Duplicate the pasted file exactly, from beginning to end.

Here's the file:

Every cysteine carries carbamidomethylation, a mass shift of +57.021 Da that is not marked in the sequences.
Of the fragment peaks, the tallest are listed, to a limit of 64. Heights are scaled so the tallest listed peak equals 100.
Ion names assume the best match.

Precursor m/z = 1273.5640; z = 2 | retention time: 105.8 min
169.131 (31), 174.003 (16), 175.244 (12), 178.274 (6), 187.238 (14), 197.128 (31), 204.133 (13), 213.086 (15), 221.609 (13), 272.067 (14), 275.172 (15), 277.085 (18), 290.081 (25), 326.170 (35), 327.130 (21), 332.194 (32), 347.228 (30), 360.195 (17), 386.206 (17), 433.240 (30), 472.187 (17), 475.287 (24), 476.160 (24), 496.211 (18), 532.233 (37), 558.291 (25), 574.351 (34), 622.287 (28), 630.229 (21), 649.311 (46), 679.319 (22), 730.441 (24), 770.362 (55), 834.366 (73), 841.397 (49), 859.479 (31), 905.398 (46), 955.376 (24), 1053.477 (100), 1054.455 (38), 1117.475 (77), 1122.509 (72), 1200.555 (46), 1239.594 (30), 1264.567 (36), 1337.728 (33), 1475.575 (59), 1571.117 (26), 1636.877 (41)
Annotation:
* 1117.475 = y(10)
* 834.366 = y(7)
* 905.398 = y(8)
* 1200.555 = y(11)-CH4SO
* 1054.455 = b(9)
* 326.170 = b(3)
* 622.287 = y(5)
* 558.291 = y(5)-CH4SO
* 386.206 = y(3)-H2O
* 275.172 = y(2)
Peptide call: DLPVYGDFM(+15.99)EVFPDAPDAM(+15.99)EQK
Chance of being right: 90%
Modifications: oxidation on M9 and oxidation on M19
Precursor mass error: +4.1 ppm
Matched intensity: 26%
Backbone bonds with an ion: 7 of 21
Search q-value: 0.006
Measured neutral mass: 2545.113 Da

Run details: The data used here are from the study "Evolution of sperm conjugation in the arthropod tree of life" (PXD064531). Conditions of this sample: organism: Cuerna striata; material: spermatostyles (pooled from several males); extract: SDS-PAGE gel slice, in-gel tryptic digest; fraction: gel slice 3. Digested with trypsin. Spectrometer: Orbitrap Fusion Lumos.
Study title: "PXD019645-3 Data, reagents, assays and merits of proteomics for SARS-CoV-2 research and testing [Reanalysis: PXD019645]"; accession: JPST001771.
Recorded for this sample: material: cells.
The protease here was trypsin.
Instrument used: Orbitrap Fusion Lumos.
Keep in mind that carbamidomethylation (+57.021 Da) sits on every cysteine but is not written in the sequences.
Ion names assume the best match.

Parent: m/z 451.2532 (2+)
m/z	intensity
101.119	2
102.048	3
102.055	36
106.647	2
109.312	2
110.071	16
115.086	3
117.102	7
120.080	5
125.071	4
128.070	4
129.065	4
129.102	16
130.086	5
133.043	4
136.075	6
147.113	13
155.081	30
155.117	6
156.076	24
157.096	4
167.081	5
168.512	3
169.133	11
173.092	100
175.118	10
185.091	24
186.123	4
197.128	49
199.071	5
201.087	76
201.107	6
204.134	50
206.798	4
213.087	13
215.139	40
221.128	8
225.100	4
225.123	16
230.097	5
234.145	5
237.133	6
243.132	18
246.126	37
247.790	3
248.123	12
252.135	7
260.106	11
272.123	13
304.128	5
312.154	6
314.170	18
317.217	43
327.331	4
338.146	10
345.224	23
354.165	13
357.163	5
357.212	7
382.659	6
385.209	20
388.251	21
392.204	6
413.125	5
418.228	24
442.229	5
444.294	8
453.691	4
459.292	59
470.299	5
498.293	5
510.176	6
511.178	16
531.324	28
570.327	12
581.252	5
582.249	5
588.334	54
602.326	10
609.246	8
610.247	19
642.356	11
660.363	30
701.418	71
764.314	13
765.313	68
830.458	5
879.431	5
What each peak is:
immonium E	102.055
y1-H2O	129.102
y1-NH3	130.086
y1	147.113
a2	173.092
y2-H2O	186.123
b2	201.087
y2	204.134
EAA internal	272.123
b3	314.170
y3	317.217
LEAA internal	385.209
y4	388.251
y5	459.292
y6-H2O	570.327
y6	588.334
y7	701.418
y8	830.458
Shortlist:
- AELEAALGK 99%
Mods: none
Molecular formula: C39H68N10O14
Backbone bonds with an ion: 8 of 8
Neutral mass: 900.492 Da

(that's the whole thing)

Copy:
Every cysteine carries carbamidomethylation, a mass shift of +57.021 Da that is not marked in the sequences.
Of the fragment peaks, the tallest are listed, to a limit of 64. Heights are scaled so the tallest listed peak equals 100.
Ion names assume the best match.

Precursor m/z = 1273.5640; z = 2 | retention time: 105.8 min
169.131 (31), 174.003 (16), 175.244 (12), 178.274 (6), 187.238 (14), 197.128 (31), 204.133 (13), 213.086 (15), 221.609 (13), 272.067 (14), 275.172 (15), 277.085 (18), 290.081 (25), 326.170 (35), 327.130 (21), 332.194 (32), 347.228 (30), 360.195 (17), 386.206 (17), 433.240 (30), 472.187 (17), 475.287 (24), 476.160 (24), 496.211 (18), 532.233 (37), 558.291 (25), 574.351 (34), 622.287 (28), 630.229 (21), 649.311 (46), 679.319 (22), 730.441 (24), 770.362 (55), 834.366 (73), 841.397 (49), 859.479 (31), 905.398 (46), 955.376 (24), 1053.477 (100), 1054.455 (38), 1117.475 (77), 1122.509 (72), 1200.555 (46), 1239.594 (30), 1264.567 (36), 1337.728 (33), 1475.575 (59), 1571.117 (26), 1636.877 (41)
Annotation:
* 1117.475 = y(10)
* 834.366 = y(7)
* 905.398 = y(8)
* 1200.555 = y(11)-CH4SO
* 1054.455 = b(9)
* 326.170 = b(3)
* 622.287 = y(5)
* 558.291 = y(5)-CH4SO
* 386.206 = y(3)-H2O
* 275.172 = y(2)
Peptide call: DLPVYGDFM(+15.99)EVFPDAPDAM(+15.99)EQK
Chance of being right: 90%
Modifications: oxidation on M9 and oxidation on M19
Precursor mass error: +4.1 ppm
Matched intensity: 26%
Backbone bonds with an ion: 7 of 21
Search q-value: 0.006
Measured neutral mass: 2545.113 Da

Run details: The data used here are from the study "Evolution of sperm conjugation in the arthropod tree of life" (PXD064531). Conditions of this sample: organism: Cuerna striata; material: spermatostyles (pooled from several males); extract: SDS-PAGE gel slice, in-gel tryptic digest; fraction: gel slice 3. Digested with trypsin. Spectrometer: Orbitrap Fusion Lumos.
Study title: "PXD019645-3 Data, reagents, assays and merits of proteomics for SARS-CoV-2 research and testing [Reanalysis: PXD019645]"; accession: JPST001771.
Recorded for this sample: material: cells.
The protease here was trypsin.
Instrument used: Orbitrap Fusion Lumos.
Keep in mind that carbamidomethylation (+57.021 Da) sits on every cysteine but is not written in the sequences.
Ion names assume the best match.

Parent: m/z 451.2532 (2+)
m/z	intensity
101.119	2
102.048	3
102.055	36
106.647	2
109.312	2
110.071	16
115.086	3
117.102	7
120.080	5
125.071	4
128.070	4
129.065	4
129.102	16
130.086	5
133.043	4
136.075	6
147.113	13
155.081	30
155.117	6
156.076	24
157.096	4
167.081	5
168.512	3
169.133	11
173.092	100
175.118	10
185.091	24
186.123	4
197.128	49
199.071	5
201.087	76
201.107	6
204.134	50
206.798	4
213.087	13
215.139	40
221.128	8
225.100	4
225.123	16
230.097	5
234.145	5
237.133	6
243.132	18
246.126	37
247.790	3
248.123	12
252.135	7
260.106	11
272.123	13
304.128	5
312.154	6
314.170	18
317.217	43
327.331	4
338.146	10
345.224	23
354.165	13
357.163	5
357.212	7
382.659	6
385.209	20
388.251	21
392.204	6
413.125	5
418.228	24
442.229	5
444.294	8
453.691	4
459.292	59
470.299	5
498.293	5
510.176	6
511.178	16
531.324	28
570.327	12
581.252	5
582.249	5
588.334	54
602.326	10
609.246	8
610.247	19
642.356	11
660.363	30
701.418	71
764.314	13
765.313	68
830.458	5
879.431	5
What each peak is:
immonium E	102.055
y1-H2O	129.102
y1-NH3	130.086
y1	147.113
a2	173.092
y2-H2O	186.123
b2	201.087
y2	204.134
EAA internal	272.123
b3	314.170
y3	317.217
LEAA internal	385.209
y4	388.251
y5	459.292
y6-H2O	570.327
y6	588.334
y7	701.418
y8	830.458
Shortlist:
- AELEAALGK 99%
Mods: none
Molecular formula: C39H68N10O14
Backbone bonds with an ion: 8 of 8
Neutral mass: 900.492 Da